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What type of attacks or intrusions are currently used on the Internet?

Information applies to:

Products
Panda GateDefender Integra 100
Panda GateDefender Integra 300

Below you will find a list of the attacks that are currently carried out across the Internet, with a brief explanation of each one and the vulnerabilities they exploit.

  • Sniffing: This involves listening to the data on the Internet, without interfering with the connection. It is principally used to obtain passwords, and on other occasions confidential information. In order to protect passwords against sniffing, authentication and encryption are needed.
  • Spoofing: This is the name given to attempts by attackers to access a system by passing themselves off as another with sufficient privileges to make the connection. With respect to TCP connections, the most common type of attack is sequence number guessing. This method is based on the idea that if an attacker can predict the initial sequence number of a TCP connection generated by the target computer, the attacker can then adopt the identity of the trusted computer.
  • Hijacking: This method is based on stealing the connection once the user has successfully identified themselves on the system. The computer from which the attack is launched must be at one of the extremes of the connection, or at least on the route between both of them. Encryption is the only secure method to protect against this type of attack.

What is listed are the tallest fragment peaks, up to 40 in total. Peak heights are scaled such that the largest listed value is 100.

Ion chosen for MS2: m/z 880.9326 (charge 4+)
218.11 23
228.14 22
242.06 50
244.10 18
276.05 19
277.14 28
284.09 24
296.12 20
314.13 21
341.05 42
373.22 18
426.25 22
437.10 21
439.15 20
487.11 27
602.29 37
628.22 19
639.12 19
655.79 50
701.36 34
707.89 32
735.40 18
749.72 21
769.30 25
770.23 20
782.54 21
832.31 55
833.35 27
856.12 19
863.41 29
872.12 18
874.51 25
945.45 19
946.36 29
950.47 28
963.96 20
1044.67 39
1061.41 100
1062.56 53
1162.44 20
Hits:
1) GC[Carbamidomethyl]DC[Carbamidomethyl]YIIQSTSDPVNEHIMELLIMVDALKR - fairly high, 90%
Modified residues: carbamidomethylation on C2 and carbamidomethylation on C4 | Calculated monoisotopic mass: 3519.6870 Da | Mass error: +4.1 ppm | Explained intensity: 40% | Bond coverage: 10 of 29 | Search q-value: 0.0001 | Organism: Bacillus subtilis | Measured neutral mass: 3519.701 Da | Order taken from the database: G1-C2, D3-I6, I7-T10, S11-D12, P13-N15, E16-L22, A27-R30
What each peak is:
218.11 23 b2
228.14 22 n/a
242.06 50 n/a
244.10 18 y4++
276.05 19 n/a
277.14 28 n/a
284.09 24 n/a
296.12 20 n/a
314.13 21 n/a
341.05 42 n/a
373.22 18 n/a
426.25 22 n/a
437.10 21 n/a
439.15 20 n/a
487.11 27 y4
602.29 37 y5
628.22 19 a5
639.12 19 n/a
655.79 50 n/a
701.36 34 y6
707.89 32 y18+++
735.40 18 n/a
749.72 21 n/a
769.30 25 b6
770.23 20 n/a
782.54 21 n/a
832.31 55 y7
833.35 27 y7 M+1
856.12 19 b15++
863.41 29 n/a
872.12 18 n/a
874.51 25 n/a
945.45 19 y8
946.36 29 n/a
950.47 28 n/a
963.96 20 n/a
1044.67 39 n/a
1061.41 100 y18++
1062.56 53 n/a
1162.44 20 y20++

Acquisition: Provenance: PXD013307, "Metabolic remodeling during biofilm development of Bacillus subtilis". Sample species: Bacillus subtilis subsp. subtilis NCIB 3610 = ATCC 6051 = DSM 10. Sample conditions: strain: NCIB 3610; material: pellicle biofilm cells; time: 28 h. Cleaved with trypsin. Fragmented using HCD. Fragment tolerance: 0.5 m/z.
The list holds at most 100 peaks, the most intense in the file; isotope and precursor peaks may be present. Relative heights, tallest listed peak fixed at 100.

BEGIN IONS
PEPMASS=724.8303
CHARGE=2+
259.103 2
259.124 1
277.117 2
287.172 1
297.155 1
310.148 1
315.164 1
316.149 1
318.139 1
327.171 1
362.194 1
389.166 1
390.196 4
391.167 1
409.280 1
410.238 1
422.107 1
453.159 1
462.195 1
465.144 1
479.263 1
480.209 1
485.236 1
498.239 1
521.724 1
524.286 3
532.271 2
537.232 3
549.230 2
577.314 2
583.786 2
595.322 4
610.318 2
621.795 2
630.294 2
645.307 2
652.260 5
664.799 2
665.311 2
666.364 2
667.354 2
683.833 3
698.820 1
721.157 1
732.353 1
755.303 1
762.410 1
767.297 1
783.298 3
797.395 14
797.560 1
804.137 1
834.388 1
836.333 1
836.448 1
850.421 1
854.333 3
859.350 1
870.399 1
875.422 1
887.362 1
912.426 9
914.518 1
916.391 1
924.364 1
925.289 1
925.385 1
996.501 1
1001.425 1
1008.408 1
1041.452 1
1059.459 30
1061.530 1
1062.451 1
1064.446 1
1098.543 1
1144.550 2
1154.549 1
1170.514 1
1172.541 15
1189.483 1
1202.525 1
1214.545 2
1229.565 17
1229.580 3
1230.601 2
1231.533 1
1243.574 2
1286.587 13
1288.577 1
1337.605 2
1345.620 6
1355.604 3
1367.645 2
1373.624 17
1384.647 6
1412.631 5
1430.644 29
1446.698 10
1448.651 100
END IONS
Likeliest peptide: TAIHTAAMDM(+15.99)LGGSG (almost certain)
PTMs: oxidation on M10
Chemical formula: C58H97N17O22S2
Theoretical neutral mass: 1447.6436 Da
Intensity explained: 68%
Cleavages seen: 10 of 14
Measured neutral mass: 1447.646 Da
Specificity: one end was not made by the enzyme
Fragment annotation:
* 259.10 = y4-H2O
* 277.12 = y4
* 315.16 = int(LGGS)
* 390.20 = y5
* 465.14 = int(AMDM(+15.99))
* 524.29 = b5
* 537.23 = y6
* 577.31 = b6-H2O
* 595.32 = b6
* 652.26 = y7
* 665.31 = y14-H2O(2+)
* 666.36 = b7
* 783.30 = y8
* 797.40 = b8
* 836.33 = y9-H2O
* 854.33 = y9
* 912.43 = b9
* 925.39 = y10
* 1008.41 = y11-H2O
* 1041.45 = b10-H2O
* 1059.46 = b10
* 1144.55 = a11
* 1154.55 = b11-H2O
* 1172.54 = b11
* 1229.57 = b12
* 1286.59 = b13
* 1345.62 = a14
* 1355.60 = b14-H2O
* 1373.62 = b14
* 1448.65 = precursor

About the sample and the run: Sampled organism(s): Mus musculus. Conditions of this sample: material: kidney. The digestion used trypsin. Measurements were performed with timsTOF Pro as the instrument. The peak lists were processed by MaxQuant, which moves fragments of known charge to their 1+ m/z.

• Social Engineering: These are attacks that exploit the gullibility of users. One such example is as follows: the mail is sent from the “root” sender to a user on a large academic network (where users frequently do not know the administrator),  with the message “please change your password to alabama1”. The attacker then waits a while, and enters with this password. From then on, other attack techniques can be used (security holes in the system to take complete control of the computer, trust transitivity to enter other network computers, etc.) To combat this type of attack the best defense is to educate users about things they should never do, and what information should not be given out, other than to the administrator in person.
  • Exploiting software holes: Exploitation of errors in software applications. Numerous programs operate with too many privileges, making them susceptible to attack; all that is needed is to make a copy of the software and subject it to a series of tests to detect a vulnerability that can be exploited.
  • Trust transitivity: Unix systems include the concept of trust between hosts and users. A system is said to be trusted by another when from the first one, any user can establish connection with the second without needing a password. A system user is said to be trusted by another system when this user, from the first system, can establish connection with the second without needing a password. In this way, any attacker that can take control of a computer can probably connect to another thanks to the trust system between hosts and/or users.